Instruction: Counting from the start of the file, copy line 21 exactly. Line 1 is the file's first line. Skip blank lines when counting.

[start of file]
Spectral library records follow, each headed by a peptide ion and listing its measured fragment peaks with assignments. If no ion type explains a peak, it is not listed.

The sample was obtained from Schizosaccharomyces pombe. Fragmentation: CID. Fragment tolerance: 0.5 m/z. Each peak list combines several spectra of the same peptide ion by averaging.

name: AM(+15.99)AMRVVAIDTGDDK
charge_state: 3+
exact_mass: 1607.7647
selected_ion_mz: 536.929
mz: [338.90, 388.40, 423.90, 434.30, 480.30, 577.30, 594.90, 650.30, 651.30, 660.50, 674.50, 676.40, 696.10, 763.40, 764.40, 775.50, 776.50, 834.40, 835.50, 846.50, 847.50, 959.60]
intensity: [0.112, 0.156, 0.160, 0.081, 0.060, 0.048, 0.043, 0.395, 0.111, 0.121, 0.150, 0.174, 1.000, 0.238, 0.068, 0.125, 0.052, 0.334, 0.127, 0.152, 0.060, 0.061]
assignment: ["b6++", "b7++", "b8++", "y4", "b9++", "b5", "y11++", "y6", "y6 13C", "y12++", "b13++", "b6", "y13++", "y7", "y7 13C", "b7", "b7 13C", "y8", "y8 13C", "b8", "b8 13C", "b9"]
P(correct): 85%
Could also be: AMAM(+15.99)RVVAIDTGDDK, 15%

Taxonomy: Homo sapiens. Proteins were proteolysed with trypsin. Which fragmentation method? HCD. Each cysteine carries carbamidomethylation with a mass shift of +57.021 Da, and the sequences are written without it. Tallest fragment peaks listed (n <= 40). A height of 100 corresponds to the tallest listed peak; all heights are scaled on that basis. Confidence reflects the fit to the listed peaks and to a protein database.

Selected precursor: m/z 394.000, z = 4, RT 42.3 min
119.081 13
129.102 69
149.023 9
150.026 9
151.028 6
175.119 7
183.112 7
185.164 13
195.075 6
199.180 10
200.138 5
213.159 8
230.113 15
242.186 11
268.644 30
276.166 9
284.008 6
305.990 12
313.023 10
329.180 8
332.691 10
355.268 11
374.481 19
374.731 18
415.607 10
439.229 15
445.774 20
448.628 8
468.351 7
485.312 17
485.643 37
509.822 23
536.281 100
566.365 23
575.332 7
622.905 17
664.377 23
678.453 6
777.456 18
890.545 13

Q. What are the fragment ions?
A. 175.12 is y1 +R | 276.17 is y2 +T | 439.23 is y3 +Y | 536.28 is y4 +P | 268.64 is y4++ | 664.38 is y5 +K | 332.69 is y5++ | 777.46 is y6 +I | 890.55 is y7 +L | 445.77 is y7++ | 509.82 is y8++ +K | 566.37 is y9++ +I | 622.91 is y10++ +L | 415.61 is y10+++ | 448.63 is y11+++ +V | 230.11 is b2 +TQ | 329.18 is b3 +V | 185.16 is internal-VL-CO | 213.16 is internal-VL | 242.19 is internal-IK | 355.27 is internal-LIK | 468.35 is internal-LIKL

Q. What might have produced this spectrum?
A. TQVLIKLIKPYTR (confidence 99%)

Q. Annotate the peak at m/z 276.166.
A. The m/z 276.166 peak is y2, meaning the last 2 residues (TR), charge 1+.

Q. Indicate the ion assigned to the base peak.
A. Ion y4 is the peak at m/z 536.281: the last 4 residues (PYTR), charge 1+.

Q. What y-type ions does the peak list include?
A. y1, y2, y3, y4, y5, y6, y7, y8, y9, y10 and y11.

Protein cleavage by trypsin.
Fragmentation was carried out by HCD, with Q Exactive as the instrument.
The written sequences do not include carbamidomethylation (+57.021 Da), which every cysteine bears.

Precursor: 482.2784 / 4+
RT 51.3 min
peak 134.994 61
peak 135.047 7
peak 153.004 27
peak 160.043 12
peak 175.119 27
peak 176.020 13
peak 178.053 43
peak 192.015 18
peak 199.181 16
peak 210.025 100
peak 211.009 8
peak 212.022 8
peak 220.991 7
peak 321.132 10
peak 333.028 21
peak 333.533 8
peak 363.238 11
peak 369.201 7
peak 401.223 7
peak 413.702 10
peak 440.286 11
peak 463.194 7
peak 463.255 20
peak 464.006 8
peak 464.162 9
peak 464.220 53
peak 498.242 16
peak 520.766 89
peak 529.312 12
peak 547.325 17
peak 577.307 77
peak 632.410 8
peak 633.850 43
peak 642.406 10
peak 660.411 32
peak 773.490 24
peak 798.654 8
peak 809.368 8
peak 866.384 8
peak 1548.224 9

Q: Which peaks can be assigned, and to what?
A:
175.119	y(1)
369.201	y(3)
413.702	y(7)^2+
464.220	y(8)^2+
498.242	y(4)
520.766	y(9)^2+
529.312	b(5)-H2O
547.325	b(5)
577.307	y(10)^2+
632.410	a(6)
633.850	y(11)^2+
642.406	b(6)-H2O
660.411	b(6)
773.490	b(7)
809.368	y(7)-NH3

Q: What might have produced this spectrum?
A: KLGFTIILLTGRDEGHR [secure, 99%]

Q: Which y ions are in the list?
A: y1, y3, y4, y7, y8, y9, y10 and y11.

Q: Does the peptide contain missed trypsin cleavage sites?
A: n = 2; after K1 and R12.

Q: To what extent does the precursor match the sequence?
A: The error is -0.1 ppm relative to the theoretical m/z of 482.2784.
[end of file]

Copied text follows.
185.164 13